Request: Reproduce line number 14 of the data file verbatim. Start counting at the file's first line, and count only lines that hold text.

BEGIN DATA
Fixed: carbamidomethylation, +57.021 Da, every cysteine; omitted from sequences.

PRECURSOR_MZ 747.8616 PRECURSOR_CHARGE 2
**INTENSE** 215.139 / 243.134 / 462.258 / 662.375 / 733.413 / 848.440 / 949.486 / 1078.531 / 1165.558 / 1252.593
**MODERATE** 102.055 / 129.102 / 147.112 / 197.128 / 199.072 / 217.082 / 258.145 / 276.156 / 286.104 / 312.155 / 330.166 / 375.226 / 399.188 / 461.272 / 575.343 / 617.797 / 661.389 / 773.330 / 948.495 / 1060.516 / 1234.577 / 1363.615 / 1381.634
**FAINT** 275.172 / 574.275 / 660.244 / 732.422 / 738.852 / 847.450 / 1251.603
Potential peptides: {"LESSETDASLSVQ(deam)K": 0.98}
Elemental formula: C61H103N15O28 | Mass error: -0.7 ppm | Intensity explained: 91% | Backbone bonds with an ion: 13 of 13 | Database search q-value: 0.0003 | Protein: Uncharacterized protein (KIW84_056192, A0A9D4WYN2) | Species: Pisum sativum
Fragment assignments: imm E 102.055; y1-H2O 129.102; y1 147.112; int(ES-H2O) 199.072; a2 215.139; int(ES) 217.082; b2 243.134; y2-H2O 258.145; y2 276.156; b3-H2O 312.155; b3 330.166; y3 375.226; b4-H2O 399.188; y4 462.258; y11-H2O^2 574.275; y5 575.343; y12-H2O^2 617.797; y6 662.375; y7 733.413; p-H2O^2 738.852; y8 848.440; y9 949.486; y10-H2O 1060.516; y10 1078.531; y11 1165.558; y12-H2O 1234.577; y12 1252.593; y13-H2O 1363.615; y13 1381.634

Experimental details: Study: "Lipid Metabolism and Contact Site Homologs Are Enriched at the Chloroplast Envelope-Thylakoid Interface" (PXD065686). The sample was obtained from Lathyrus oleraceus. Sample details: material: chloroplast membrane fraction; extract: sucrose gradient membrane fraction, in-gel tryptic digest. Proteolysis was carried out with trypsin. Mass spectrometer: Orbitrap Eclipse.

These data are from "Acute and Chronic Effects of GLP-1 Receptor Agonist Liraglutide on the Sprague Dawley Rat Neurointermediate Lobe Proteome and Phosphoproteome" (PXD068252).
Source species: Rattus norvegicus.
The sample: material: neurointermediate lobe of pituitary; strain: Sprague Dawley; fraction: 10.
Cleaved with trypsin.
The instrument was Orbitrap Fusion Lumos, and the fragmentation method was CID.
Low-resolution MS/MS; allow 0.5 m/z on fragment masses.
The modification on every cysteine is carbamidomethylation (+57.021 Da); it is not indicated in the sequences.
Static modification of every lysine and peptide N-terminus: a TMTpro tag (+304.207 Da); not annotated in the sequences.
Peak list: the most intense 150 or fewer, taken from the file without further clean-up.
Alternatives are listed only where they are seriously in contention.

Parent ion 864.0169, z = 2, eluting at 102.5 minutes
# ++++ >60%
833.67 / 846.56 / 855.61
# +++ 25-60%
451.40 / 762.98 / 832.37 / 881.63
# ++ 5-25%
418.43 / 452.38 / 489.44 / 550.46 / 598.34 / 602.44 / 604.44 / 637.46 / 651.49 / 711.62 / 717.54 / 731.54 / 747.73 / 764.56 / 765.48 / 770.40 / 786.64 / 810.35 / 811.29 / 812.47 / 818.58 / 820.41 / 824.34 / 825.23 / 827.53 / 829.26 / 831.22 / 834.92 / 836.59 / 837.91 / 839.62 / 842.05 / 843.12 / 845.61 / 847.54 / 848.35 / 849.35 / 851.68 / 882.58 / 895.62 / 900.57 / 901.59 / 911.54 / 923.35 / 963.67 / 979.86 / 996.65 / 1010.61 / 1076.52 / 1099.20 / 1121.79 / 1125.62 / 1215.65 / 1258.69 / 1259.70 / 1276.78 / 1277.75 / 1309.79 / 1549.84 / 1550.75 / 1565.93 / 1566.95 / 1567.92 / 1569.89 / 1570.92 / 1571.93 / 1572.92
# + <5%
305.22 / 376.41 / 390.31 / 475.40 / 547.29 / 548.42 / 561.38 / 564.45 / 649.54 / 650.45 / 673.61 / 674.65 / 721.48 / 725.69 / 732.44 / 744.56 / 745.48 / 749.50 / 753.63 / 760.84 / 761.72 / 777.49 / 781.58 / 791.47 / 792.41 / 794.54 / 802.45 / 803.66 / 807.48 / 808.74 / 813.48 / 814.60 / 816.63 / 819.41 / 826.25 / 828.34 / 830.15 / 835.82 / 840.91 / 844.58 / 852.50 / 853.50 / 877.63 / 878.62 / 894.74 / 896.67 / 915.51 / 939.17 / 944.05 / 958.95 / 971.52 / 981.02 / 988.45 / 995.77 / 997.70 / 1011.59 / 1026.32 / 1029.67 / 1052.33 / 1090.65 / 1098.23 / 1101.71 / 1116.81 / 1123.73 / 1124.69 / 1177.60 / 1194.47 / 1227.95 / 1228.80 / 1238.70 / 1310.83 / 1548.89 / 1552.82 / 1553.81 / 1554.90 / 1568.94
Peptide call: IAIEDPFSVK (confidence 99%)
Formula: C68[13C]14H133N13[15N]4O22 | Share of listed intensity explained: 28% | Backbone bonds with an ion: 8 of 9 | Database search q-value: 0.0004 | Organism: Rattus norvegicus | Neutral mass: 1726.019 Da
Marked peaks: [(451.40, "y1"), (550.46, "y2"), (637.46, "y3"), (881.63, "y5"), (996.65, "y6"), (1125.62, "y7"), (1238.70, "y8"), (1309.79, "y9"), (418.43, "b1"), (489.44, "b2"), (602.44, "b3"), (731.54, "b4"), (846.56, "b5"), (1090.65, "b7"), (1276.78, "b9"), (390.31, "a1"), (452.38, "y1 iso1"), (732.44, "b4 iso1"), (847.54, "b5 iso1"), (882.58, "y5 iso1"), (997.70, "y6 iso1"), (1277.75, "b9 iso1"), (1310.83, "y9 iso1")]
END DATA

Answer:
The instrument was Orbitrap Fusion Lumos, and the fragmentation method was CID.